- Trade tensions are causing business sentiment and capital spending to decline.
- The trade conflict is entering a new phase that will more directly impact consumers.
- There is evidence that imports were pulled forward ahead of tariffs, contributing incrementally to already-strong industrial market performance due to the boost in demand.
- Inland Empire and New Jersey markets are particularly impacted by recent trade issues.
- Future impacts will be determined by progress in U.S.-China trade negotiations.
Global trade is a major driver of industrial space demand, but the flow of goods impacts some markets more than others. For example, in the U.S., close to 40% of all imports from China flow through the ports of Los Angeles and Long Beach; not surprisingly, the Inland Empire market is seeing the impact of the conflict. Up to this point, importers pulling demand forward to avoid tariffs added more impetus to already-strong industrial demand. Looking ahead, port volumes are likely to see some choppiness while supply chains and locations of final production evolve as the trade conflict continues and negotiations unfold.
Broader Economic Effects
The impacts of current trade tensions have been uneven up to this point, with CEOs becoming more pessimistic about the future as the trade war ramped up.1 At the same time, consumer confidence has remained near cyclical highs,2 as many consumer products made in China—including clothing, toys and electronics—had been excluded from the tariffs. Meanwhile, businesses began to feel the impact of higher input costs as previous rounds of tariffs were applied.
The impacts of trade tensions will broaden in the months ahead, following a planned 10% tariff imposed on some additional Chinese imports beginning on September 1, although the tariff imposition on a broader range of consumer goods has been delayed until December 15.
Figure 1: Business Confidence vs. Consumer Confidence
Source: Federal Reserve Bank of St. Louis, Business Roundtable, University of Michigan and CBRE Research, August 2019.
Note: Circle highlights a precipitous drop in business sentiment.
What will the economic impact be if there is not a resolution to Sino-U.S. trade conflict? An assessment is not easy since moves to boost tariffs to this level in the U.S. have not happened since the 1930s, when the infamous Smoot-Hawley Tariff Act was enacted. Some Wall Street estimates put the impact at around half of a percentage point off of GDP growth. In terms of direct costs to the consumer, if all tariffs go to 25% on Chinese goods, some estimates put the cost at roughly $1,000 per family—enough to offset much of (if not all) the positive impact of U.S. tax reform for a typical household.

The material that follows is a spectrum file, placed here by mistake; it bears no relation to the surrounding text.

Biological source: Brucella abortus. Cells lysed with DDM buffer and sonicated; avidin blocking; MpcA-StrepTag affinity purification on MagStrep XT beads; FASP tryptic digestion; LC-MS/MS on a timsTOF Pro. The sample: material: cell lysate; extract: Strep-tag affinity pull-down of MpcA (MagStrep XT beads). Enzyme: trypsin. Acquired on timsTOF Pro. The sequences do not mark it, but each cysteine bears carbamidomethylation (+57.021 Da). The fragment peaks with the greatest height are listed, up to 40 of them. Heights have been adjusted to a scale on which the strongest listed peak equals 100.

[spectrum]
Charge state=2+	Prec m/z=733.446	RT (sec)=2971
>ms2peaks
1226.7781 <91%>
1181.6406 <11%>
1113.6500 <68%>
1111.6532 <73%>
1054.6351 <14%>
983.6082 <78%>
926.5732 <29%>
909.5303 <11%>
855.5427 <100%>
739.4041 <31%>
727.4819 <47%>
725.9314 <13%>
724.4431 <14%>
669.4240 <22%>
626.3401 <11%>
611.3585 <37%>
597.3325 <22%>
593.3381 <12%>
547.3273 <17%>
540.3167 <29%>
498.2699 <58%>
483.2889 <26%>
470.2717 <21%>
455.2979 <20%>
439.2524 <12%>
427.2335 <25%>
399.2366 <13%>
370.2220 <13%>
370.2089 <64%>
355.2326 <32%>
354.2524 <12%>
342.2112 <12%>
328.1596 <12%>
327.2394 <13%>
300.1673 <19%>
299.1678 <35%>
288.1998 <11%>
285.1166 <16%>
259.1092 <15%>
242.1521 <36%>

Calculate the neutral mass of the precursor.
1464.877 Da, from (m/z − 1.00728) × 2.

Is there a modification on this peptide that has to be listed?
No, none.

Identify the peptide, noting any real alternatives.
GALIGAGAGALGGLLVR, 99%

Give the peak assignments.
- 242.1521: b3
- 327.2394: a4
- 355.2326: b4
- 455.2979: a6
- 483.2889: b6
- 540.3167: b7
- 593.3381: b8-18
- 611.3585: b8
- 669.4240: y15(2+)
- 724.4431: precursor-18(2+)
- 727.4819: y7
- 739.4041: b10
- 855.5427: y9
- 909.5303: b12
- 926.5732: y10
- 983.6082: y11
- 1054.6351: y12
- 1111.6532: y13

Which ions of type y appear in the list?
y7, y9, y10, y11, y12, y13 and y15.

In the business sector, trade tensions are already negatively impacting business investment, which declined by 5.5% in the second quarter of 2019. The key question is, will consumer sentiment also sour as higher prices begin to eat away at disposable income? As evidenced by the initial estimate for U.S. GDP in Q2 2019, business investment was down but consumers remained strong, fueling growth which came in at 2.1%—close to its longer-term trend.
Tariffs and Industrial Real Estate
Reports from large port markets indicate that demand for China-produced goods was pulled forward to avoid tariffs on products before they went into effect. These import surges and corresponding moves in absorption are observable in the data. One wave came in late 2017, and another at the end of 2018, both before various tranches of tariffs were put into effect. Los Angeles/Long Beach, New York/New Jersey, Savannah and Seattle account for three-quarters of Asian import volumes.3 Our analysis focuses on these markets for that reason.
The Inland Empire and New Jersey were the two port-associated markets most impacted. This is not surprising, as the two Southern California ports (Los Angeles and Long Beach) account for close to 40% of all Chinese imports into the U.S. Chinese imports also account for around 30% of volumes at the Port of New York and New Jersey. In short, the data show higher volumes ahead of tariff levies.
On a rolling four-quarter basis, net absorption in New Jersey rose by 115% (through Q2 2019) compared to the same period one year prior. The Inland Empire also experienced heightened space demand (3%) during the same period. Additionally, the Inland Empire is seeing more sublease activity resulting from the uptick in imports at the end of 2018. This is not surprising considering imports spiked 11% year-over-year in Q4 2018 at the Port of New York and New Jersey. As for the ports of Los Angeles and Long Beach, import growth was up 9% during the same period.